March 22, 2012
Shoes that Fit
Effective leaders learn to embrace who God has made them to be
“You did such a great job. I have big shoes to fill!”
My words, meant to compliment, betrayed how intimidated I felt. My predecessor was as good a leader as her reputation boasted. As she slid the mantle of leadership from her shoulders to mine, I simply knew I could never lead as well as she did.
Too often as leaders, we spend our effort trying to fit into someone else’s shoes. We strive to live up to the high standards of our predecessors, exceed the expectations of those around us, and meet our own dreamed-up ideals.
But the most effective leaders learn to wear their own shoes. They embrace their own personalities, operate out of their strengths, and learn to grow as leaders.
Embrace your own personality. I have a friend who’s fun in every sense of the word. She’s mature and deep, but she makes life entertaining and comical. Her delightful way draws people to herself and to the Lord. Her fun-ness is a magnet and I love it.
But I can’t copy it. When I try to break the ice with a crazy game, it feels phony instead of fun. When I buy gag gifts for those I lead, they end up being lame instead of lighthearted.
I’m a melancholy leader, contemplative and reflective. I admit I wish I weren’t so serious, and from time to time I try to wear my friend’s fun personality. But anytime I’ve tried to wear her shoes, I’ve fallen flat.
Instead, I’m learning to embrace the temperament God’s given me, becoming more comfortable in my own shoes. Simply acknowledging my own disposition, finding its benefits, and resting in the fact that it actually makes me more beautiful has helped diffuse the desire to wear someone else’s shoes.
Dance in your strength. My favorite shoes are a pair of black pumps with subtle pleating on the side and a practical heel height. They are cute and comfortable. I wear them with everything, because I’m confident, relaxed, and full of life when I’m in those shoes. When I have those shoes on, I’m not thinking about my shoes, I’m thinking about living life.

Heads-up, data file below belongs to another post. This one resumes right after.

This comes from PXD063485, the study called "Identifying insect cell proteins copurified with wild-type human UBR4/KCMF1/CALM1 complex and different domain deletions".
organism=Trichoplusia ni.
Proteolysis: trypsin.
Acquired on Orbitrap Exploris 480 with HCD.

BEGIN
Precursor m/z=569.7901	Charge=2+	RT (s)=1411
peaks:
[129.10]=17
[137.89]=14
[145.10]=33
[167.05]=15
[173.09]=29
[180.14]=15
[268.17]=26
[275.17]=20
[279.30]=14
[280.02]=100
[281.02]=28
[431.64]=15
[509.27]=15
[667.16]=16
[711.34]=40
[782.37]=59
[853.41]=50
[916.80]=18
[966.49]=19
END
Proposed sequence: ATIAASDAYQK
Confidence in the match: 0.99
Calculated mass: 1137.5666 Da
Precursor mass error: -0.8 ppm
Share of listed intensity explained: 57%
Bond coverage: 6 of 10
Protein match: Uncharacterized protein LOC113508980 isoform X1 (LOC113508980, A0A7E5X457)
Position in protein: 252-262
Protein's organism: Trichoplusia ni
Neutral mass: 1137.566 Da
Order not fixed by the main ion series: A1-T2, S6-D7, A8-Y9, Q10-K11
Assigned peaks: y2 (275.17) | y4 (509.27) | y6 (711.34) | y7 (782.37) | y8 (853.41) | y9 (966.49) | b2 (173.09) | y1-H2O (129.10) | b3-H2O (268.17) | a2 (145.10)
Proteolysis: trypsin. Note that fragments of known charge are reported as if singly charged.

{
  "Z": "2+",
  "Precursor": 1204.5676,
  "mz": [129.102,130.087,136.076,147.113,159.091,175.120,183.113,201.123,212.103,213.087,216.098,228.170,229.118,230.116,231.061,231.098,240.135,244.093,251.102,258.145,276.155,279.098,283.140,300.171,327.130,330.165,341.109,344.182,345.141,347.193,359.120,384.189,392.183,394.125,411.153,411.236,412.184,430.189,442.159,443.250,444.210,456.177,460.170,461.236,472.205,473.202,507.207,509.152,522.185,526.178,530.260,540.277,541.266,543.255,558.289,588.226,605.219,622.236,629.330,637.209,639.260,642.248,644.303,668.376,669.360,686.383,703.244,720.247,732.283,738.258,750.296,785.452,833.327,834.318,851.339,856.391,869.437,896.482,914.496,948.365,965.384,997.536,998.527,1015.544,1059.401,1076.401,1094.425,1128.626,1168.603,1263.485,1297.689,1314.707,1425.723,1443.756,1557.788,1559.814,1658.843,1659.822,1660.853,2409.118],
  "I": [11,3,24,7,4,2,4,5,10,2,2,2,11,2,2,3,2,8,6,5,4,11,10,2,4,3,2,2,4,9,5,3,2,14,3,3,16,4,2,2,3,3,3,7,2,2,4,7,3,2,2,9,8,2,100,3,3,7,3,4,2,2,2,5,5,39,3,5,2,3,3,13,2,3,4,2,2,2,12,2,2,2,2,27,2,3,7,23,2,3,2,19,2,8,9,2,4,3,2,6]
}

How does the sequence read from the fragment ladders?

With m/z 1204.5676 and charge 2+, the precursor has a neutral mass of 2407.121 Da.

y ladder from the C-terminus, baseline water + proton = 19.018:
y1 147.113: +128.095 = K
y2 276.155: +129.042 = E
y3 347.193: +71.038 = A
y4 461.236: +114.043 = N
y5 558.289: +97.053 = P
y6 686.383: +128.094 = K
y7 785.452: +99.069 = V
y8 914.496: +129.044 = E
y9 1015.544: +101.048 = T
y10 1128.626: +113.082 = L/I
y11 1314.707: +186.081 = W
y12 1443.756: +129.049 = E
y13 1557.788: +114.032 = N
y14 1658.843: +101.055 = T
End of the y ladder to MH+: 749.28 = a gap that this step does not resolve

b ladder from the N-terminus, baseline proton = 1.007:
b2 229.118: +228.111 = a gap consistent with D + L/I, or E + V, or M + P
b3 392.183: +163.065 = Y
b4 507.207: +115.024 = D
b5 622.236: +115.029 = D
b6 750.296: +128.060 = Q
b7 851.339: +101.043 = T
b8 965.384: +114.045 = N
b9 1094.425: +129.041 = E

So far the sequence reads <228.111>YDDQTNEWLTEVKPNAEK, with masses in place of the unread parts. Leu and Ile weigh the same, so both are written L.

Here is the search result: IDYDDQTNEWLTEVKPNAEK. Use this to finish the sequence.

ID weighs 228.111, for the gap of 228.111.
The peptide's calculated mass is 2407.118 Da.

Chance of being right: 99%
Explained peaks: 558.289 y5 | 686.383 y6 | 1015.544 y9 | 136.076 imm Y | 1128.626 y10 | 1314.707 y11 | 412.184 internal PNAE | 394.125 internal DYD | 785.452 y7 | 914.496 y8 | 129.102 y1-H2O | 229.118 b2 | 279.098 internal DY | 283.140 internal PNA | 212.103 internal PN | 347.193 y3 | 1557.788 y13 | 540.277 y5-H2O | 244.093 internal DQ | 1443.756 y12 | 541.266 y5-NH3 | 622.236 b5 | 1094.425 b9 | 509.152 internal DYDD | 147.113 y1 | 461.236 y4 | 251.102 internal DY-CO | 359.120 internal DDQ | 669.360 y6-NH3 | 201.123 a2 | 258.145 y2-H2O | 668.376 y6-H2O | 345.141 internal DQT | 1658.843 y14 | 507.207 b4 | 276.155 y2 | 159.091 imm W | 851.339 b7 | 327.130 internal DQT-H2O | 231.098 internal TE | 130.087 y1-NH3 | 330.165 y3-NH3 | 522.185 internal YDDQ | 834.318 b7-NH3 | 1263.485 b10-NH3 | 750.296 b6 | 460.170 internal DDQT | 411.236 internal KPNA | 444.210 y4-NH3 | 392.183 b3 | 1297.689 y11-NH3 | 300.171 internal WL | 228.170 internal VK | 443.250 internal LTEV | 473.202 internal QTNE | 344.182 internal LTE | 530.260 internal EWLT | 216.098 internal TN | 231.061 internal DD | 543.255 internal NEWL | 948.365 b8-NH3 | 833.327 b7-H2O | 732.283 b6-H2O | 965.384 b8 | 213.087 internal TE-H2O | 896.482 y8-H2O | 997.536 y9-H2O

In the same way, when I lead in my strengths, I don’t need to think and double-check that I’m doing things right. I’m just “on.” What’s challenging to others comes naturally to me. I leave work energized and people around me are motivated to do their best. My leadership and influence bring joy and excitement, and it’s apparent to everyone.
Fully embracing your God-given strengths is like puttin’ on your dancing shoes! You discover the thrill of doing exactly what you’ve been created to do. As you live out your strengths, you begin to find your groove and instinctively move to the rhythms of leadership.
Admittedly, discovering your unique gifts can be difficult. It takes a bit of self-cognizance and God-awareness to recognize the talent and ability God’s given you. But affirming and utilizing your strengths allows you to discover the joy of dancing in your own shoes.
Grow into your own shoes. My daughter has a pair of black patent leather flats in her closet she’s been waiting to grow into. Every few weeks she’ll try them, only to be disappointed that they’re still too big. And every time, I assure her eventually they will fit.
Even as we dance in our strengths, life and ministry have ways of pointing out places where we need to grow. We work so hard to improve and keep checking to see if we’ve arrived, only to walk away disillusioned that we’re not there yet.
The challenge in growing into our shoes is resisting the temptation to compare shoes with everyone around us. We’re to grow into our own shoes, not those of another leader.
We can take hope from knowing that God is faithfully growing us into just the women and leaders he wants us to be. We need only to endure the temporary annoyance of slipping around in too-big shoes. God promises that the day will come when we fit perfectly into our own shoes.
As I tried to hide my insecurities from my predecessor, she looked me straight in the eye and said, “I think you’re doing a fine job fitting in your own shoes!” Her words gave me hope. No, I did not need to lead as she did. I simply needed to wear my own shoes—shoes that fit!
Esther Feng and her husband live with their two elementary-age daughters in Central New York. Esther currently serves as development communications coordinator at MOPS International and is a freelance writer, blogging at EstherFeng.comhttp://www.estherfeng.com/.